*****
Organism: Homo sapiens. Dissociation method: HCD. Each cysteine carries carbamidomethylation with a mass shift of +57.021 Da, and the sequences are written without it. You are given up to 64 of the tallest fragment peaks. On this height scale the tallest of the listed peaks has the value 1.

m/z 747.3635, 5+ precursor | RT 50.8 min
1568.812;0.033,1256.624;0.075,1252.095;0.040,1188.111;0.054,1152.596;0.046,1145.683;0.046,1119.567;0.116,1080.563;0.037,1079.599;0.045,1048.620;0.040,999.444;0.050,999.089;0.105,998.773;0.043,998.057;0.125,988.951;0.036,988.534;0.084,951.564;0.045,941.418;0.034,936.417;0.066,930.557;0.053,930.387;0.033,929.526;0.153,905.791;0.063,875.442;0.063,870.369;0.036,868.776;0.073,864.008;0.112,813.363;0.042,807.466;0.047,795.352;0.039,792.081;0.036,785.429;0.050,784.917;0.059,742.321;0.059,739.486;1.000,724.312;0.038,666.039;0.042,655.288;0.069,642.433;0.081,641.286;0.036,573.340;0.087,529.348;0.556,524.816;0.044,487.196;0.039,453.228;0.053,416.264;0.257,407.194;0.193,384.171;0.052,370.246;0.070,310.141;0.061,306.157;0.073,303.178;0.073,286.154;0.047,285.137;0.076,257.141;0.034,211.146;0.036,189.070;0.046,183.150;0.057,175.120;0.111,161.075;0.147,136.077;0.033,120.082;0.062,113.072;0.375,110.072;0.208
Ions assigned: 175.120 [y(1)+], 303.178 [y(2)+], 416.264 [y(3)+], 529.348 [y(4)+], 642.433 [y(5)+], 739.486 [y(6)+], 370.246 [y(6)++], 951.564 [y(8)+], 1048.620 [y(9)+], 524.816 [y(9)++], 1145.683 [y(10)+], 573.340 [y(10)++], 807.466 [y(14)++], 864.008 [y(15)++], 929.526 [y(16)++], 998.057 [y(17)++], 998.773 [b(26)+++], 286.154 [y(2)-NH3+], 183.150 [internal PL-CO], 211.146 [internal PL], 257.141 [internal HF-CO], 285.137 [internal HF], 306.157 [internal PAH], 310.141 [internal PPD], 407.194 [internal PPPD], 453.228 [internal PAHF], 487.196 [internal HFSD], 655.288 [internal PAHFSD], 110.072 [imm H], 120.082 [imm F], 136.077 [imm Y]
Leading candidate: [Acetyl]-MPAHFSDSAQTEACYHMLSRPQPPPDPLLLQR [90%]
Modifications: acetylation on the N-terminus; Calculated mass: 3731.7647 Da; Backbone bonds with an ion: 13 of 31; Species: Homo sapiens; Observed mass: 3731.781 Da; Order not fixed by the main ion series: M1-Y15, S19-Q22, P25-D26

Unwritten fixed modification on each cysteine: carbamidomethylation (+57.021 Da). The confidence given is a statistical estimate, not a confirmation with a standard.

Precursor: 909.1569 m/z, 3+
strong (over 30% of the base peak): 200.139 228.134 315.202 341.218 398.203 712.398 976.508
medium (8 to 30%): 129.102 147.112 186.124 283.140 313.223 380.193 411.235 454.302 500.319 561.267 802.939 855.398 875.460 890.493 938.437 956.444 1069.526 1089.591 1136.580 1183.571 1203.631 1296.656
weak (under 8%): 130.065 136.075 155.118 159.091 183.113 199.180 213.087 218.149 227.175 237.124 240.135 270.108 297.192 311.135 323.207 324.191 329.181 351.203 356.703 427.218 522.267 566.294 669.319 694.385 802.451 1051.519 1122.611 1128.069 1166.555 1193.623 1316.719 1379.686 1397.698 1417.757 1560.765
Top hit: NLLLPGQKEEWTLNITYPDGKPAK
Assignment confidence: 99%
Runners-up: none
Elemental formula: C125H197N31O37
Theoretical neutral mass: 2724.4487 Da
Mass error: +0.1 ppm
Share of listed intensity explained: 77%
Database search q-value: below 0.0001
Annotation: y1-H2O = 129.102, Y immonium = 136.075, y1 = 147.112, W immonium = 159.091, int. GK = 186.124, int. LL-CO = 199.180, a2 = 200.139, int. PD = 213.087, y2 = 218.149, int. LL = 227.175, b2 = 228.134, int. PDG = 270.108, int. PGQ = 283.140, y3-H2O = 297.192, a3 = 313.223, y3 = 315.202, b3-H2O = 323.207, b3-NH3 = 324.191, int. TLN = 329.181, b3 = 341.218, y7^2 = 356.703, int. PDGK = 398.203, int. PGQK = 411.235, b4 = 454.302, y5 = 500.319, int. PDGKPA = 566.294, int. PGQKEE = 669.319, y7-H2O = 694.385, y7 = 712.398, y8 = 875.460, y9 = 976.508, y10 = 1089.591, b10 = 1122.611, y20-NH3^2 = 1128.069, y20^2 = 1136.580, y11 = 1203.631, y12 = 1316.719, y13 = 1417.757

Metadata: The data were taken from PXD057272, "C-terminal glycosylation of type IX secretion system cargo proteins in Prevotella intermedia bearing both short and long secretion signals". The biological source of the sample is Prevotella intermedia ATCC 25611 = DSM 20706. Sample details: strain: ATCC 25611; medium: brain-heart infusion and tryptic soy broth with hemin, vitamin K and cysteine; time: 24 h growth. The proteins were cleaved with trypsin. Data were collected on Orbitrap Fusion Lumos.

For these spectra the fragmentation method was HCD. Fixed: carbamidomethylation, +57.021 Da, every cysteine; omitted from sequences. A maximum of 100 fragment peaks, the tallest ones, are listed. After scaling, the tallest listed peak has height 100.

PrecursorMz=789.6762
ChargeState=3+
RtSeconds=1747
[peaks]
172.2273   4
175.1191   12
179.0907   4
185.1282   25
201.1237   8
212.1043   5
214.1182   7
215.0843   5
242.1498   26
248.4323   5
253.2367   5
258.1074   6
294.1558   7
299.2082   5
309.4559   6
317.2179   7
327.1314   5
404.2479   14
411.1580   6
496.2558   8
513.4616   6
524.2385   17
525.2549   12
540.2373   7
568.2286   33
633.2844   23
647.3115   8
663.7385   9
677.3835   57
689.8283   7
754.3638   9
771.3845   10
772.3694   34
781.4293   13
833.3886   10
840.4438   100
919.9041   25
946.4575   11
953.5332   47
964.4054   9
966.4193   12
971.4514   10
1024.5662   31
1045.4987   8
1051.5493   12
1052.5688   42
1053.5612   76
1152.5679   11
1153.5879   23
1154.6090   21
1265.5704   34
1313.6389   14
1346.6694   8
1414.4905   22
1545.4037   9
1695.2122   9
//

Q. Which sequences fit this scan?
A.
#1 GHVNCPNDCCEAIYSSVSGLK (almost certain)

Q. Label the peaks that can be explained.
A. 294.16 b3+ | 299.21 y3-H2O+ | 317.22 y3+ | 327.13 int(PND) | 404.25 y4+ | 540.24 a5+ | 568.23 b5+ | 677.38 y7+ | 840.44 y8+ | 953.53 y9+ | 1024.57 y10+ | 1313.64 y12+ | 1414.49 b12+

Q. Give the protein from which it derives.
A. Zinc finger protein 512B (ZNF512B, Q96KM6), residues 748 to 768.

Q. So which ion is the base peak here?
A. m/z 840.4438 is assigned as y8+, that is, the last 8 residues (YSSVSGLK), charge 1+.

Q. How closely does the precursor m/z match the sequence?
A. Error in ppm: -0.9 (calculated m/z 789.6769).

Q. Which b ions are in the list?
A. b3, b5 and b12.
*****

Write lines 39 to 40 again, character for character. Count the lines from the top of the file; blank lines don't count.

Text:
294.1558   7
299.2082   5